Where eagles dare
|Watching Singapore go about its daily life from the heady heights |
of the Flyer is an uplifting experience.
A panoramic vista
It is 10.20 a.m. and I’m staring at the Merlion. The creature is
framed by fat droplets of rain that is furrowing its way down
both sides of the spouting statue. I stare harder… is that a faint
mist, wreathed like a wispy crown on its head? I have to admit,
it makes for an unusual picture.
I’m on the Singapore Flyer, inside one of the sleek, teal
Bird’s eye view
blue-with-steel-trim glass capsules (there are 28 of them,
each able to hold 28 people), along with a family of four, the
kids zooming around the capsule in great excitement, a
young couple, and a group of radio journalists; altogether
a motley crew. It’s raining outside but it’s definitely not
raining on our party…this lot is checking the 360-degree
Singaporean vistas by rain quite happily.
10.30 a.m., and the sea is one huge ripple of grey, shot with
silver where pellets of rain hit the surface. I can spot vessels,
big and small, but all through a thin fog, straight out of a pirate
movie. And then, the rain suddenly stops and I glimpse a red
ferry packed with people, cheerfully chugging its way just below
me. I fancy that I can hear its motor, all the way up here, if I
listen hard enough. The young couple and I do the space dance
… manoeuvring for space for the perfect shot, that is! I ask and
they answer: yes, they wanted to be among the first to ride the
Flyer and no, they aren’t too sure if they are having the time of
their lives. Just across from us, a trio of Aussie men overhears
and grins. “Should-a brought some wine and had a party,”
says one of them, gesturing to the silk-draped table in one corner
of the capsule. I blink, think about reminding them that it’s just
gone ten in the morning, then refrain.10.50 am, and the golf
green is drying, a carpet of brilliant colour with golf carts
already tootling about on the narrow paths. I can see
someone’s swanky white yacht not too far out at sea.
The two little girls who make up the infant population of
the capsule are busy posing for their indulgent father, and
I get into conversation with their mother, also named Sheila.
“We’ve been on the smaller wheel in KL,” says Sheila. “This one is
much better, the capsules are so compact, the views are great.
We can grab a bite after the ride, the girls can make their own
teddy bears at the Build-A-Bear workshop, it will be a good day
out.” I reflect that the ticket queue had been almost entirely
composed of young families, when I’d walked in; indeed, after
the novelty wears out for the tourists, not that that is going to
happen all too soon, it may well be the kids who are going to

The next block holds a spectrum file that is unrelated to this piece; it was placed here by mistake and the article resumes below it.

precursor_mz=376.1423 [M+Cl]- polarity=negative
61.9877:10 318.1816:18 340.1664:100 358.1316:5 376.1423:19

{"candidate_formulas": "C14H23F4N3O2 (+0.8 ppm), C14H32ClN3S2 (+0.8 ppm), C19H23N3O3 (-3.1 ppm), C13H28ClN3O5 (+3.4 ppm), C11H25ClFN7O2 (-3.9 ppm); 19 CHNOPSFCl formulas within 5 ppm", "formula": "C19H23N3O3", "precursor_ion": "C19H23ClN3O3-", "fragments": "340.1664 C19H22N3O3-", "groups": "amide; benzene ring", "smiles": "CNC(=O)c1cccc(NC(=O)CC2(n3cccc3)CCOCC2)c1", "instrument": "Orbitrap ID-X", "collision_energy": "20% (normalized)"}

keep the Flyer rolling. In the interim, though, several themed
events, cocktail and champagne packages, class gatherings,
corporate events, wedding parties, are all on offer.
PIC: YAJ MALIK
The build-up to the Singapore Flyer (“new tourism icon”, it was
dubbed) was typical of new attractions in this tourist-driven
city-State; there were discounts offered, contests galore
where you could win tickets to go aboard the wheel. On the
anvil are a Greek theatre, an Asian rainforest, a waterfront
dining promenade. And a whole host of shops. Of course.
Rumours are that China is building a bigger wheel but that does
not seem to worry David Beevers, Managing Director of the
Singapore Flyer, one bit. “It’s not the Flyer in isolation,”
he explains. “We have a lot of things to offer the visitor,
a total entertainment experience. It’s going to work out well.”
10.55 a.m., and the golden domes of the Sultan Mosque shine
in the light of an emerging sun. The skyscrapers of Shenton
Way, the Business District, look freshly washed. There is a
wide swathe of road being cut just below me, along the
waterfront; it’s for the F1 track, I realise. The radio journalists
corner me: Am I having a good time? It’s a 30-minute ride
and not one of us sit down on the benches in the capsule.
We are too busy moving from glass pane to glass pane,
staring like committed rubber-neckers, taking a hundred
photographs and yes, exchanging complicit smiles with others.
The Flyer sits on Marina Bay, cost US$ 170 million, and opened
formally on March 1. At 165 metres (42 storeys), it is the world’s
tallest observation wheel, affording views of the sea, sundry
islands of neighbouring Malaysia and Indonesia on a clear day,
skyscrapers and golf greens, the whole Marina Bay area.
PIC: YAJ MALIK
So, it’s spring and all is well with Singapore. The tai-tais are still
tucking into foie gras at haute eateries. The venerable Minister-Mentor
Lee is talking sanguinely about bar top dancing. Everybody and their
cousin are still trawling the malls with diligence, integrity and
dedication. Life as we know it is doing its usual thing in this
Ah, but the Singapore Flyer is quite the newest thing in town.
There it sits, its outline lit up in electric blue, sometimes pink,
virtually defying you to not go aboard. Come September, it
will be another story, with the F1 cars hitting town. As of now,
though, all eyes are on this huge observation wheel that turns